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Abstract

Objective

Foot involvement is a major feature in rheumatoid arthritis (RA), leading to structural deformities. Methods to allow a 3-dimensional (3-D) evaluation of foot structure in RA to be applicable in daily clinical practice have not been evaluated. This study assessed the use of a foot digitizer, a noninvasive 3-D scanner collecting objective quantitative data of the feet, to evaluate the presence of foot structure abnormalities in an RA outpatient cohort.

Methods

Foot digitizer data of RA patients were compared with healthy controls. Subanalyses were performed to find relationships with erosive disease and the presence of swollen and/or tender joints. Linear mixed models were applied with correction, including sex, age, body weight and height, foot length, Disease Activity Score in 28 joints, and disease duration.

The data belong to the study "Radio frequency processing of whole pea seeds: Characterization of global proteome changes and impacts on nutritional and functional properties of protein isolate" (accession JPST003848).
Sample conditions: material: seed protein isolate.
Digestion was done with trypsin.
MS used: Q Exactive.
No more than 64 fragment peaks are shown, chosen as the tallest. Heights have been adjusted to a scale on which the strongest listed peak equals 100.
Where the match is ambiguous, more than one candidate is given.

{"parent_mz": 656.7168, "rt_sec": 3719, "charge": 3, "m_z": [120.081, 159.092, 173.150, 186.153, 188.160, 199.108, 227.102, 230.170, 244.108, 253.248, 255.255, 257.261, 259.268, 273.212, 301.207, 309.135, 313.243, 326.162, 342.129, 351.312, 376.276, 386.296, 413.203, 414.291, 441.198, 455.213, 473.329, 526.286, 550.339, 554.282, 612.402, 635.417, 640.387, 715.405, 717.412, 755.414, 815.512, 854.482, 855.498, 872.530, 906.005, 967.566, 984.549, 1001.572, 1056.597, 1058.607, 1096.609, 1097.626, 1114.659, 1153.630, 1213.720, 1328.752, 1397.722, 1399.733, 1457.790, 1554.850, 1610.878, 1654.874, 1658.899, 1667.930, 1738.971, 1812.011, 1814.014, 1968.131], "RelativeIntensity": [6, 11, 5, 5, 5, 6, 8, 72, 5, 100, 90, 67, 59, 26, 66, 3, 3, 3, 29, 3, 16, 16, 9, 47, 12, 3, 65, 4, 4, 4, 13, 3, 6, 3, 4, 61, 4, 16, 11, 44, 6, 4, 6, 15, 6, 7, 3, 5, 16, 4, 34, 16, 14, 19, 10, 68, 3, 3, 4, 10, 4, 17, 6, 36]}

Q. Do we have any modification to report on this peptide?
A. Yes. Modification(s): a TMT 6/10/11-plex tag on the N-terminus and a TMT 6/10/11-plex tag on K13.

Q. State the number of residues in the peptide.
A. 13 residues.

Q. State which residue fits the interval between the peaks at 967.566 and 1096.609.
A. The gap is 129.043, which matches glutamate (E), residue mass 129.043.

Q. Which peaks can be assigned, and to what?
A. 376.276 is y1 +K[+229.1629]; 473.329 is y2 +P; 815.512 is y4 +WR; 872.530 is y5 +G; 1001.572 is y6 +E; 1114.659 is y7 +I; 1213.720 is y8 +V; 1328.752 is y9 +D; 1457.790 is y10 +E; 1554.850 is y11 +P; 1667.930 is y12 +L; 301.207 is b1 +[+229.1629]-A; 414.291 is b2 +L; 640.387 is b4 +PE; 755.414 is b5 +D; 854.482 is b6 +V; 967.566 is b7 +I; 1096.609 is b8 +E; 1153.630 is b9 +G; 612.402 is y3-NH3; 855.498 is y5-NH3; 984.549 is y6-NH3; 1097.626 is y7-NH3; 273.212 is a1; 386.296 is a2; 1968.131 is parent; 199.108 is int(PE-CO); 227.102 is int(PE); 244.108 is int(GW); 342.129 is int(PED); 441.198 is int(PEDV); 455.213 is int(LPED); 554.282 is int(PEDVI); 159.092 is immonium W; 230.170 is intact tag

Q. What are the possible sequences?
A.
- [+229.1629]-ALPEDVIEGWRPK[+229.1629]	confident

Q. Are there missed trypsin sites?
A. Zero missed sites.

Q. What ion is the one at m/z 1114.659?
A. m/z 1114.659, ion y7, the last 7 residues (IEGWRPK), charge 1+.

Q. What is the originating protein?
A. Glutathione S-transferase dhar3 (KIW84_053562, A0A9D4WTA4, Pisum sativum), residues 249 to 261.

Results

Forty-one percent of the patients showed >1 abnormal parameter, measured with the 3-D foot scanner. Most differences found were located in the forefoot, the most frequently affected area of the RA foot. Strikingly, even in the absence of joint erosions, marked alterations were found. Comparable differences were also observed between the patients with and without swollen and/or tender joints. Additionally, alterations were not strongly related to foot pain and disability, suggesting the capacity of the foot digitizer to detect early changes in foot structure.

Conclusion

The results highlight the impact of RA on foot structure, even in the absence of clinical signs of swelling or radiographic erosions. The foot digitizer offers a valuable tool to screen for such foot deformities before the presence of erosions.